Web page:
You need to be careful, as you can also find “vacuum bags” which are normally intended for traveling (i.e. storing clothes in a space-efficient manner in your suitcase). Those use integrated one-way air valves and need to be rolled manually (compressed) in order to let the air out. Sometimes you can find them tagged as compression bags. Pay attention not to buy those as they are not fit for our specific purpose!
Also, only buy vacuum bags with a double zipper line, as they permit to keep the vacuum better then the simple zipper lined ones. The better ones cost about 20 EUR (about 25 $) for 6 bags. One such pack will normally be more than sufficient for your filament storing needs. We strongly urge you to consider buying only the higher quality bags, as their valves are normally better, the plastics used are of higher quality (less prone to cracking over time) and thicker (less danger of a puncture).
As for size, the choice is up to you, but in order to keep your stored filament manageable, we prefer bags of 50 x 60cm or so (i.e. 19.6 to 23.6 inches). Normally those bags are transparent, so you can easily recognize what filament you have stored in a specific bag. Clear and comprehensive tagging of your filament will also help a lot in that respect.
Pro tip: Once most of the air has been vacuumed out of the bags, you can easily and place-efficiently stack your spool bags or even store them vertically in a box or cupboard until you need them.
The idea behind using those bags is to store your filament spools in an air-free environment (vacuum), so that they cannot absorb any more moisture from the ambient air. As the vacuum in the bag is not absolute, you need a solution to absorb any possible remaining moisture. We recommend to simply add to your bag some silicagel beads, which are very effective moisture absorbents. You can choose to either buy a number of ready-to-use silicagel packs (a.k.a. dry packs), which can be re-used if you dry them in an oven. However, their biggest disadvantage is that you have no way of knowing when the beads are saturated with water, as the (Tyvek) bags they come in are opaque/non-transparent. It is also sometimes difficult to buy them in small numbers at an acceptable price.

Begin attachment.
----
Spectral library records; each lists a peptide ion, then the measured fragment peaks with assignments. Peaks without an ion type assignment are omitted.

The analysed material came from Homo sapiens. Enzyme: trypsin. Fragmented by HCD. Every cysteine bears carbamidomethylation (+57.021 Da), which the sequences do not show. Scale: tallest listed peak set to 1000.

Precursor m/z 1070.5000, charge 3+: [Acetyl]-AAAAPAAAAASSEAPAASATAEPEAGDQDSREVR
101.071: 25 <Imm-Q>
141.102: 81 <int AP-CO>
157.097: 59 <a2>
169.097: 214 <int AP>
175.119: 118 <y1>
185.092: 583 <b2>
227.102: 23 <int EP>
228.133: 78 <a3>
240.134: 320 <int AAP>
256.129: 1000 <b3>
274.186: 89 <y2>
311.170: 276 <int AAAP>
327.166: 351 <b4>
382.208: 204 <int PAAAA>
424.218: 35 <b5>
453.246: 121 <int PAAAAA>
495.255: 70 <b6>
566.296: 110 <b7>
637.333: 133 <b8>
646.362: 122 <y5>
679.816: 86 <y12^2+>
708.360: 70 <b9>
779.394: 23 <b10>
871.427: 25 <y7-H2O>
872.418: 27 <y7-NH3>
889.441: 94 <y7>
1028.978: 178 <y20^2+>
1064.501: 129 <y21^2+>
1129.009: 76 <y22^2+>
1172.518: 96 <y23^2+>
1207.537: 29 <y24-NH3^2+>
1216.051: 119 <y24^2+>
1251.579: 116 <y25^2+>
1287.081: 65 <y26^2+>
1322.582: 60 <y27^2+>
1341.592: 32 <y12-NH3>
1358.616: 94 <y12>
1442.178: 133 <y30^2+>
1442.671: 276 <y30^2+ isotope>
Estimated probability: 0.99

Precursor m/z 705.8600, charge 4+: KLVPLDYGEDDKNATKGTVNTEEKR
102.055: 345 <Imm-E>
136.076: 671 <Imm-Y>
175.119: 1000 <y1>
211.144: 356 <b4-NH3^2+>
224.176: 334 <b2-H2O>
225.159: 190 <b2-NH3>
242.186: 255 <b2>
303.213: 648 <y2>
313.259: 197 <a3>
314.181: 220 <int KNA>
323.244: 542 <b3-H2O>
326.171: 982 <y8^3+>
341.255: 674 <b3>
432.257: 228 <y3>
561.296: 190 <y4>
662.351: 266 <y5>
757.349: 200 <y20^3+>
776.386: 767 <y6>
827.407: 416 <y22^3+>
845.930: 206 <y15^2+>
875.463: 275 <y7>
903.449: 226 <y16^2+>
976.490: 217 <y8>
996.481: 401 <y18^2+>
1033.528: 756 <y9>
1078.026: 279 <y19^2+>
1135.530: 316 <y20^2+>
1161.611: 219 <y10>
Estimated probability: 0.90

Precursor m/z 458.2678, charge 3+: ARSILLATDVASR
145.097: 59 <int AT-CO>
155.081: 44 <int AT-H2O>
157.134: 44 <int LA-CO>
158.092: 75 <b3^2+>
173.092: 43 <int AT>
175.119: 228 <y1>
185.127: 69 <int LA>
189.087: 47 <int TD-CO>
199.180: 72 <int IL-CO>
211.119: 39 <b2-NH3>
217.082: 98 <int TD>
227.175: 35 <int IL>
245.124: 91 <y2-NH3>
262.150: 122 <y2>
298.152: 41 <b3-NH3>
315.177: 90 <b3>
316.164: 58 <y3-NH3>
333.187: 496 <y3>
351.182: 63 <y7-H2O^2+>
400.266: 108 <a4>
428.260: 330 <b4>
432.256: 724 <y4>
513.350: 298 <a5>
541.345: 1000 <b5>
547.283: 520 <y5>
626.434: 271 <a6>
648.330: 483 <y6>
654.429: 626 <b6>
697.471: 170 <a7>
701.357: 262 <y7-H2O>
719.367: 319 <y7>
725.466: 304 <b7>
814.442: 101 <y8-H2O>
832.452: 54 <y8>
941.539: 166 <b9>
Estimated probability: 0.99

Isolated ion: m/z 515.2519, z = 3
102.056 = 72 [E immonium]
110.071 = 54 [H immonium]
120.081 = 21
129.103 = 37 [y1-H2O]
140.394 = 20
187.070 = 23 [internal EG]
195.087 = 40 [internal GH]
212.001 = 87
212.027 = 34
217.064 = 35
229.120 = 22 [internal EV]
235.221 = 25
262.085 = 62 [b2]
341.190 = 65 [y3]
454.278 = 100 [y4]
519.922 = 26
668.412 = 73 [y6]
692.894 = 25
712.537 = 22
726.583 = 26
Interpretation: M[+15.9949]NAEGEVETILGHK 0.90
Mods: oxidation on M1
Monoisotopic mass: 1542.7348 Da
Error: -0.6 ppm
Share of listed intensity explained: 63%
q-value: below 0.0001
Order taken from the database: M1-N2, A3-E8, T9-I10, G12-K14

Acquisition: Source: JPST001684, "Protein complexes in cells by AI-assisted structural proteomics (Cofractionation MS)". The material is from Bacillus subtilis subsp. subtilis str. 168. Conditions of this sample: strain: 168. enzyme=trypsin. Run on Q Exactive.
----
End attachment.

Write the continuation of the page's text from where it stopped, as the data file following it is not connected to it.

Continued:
We actually prefer a much smarter solution, as we use silicagel with moisture saturation indicator. This amorphous, highly porous, synthetically manufactured silicagel uses an ecologically friendly color indicator, so that when the beads absorb moisture, they change their color from yellow/orange to green or blue (depending on ambient moisture level). The beads normally only become blue if they have been soaked in water (i.e. in contact with water) – we use the photos of the blue silica gel for illustration purposes only of this article. Your DIY moisture saturation indicator should only become green, never blue! Used together with some type of slotted box with transparent walls, you can easily determine if the time has come to renew your silica beads.
There are a few of these moisture indicator silicagel types out there. Beware and do not buy the cheap one’s which change from dark blue (dry) to pink (saturated), as they usually do contain cobalt chloride, a product which has been linked as being possibly carcinogenic to humans and has been labeled as hazardous material in some countries. We are no chemists, but apparently the color indicator in the orange to green changing silicagel beads is a kind of composite dyeing agent and a lot safer to use then the cobalt chloride one’s.
EDIT: “Since the publication of this article, we have received number of mails, asking us if you can replace the silicagel with rice instead. Rice is cheap and readily available and yes, it does present hygroscopic properties. But we advise against using rice as a desiccant, as its adsorption properties cannot be compared to those of industrially produced silicagel. If you compare rice to silicagel, you can say that rice is maybe a “mild/weak” desiccant. If you would like your filaments to be dried and stored under the most effective conditions, use silicagel.”
The only thing missing now is the appropriate container to put your silicagel beads in. Any transparent vessel with small holes, slots or incisions will do the trick. These are necessary so that the silicagel beads can attract the remaining moisture left in the vacuum bag. As seen before, some ready made solutions do exist, but those dry-packs seem to be only available in the US at the time of this writing. So, as true makers, we decided to 3D print us the vessel we need for our little project. You can use this design of a desiccant box which you can resize as needed and then 3D print it yourself.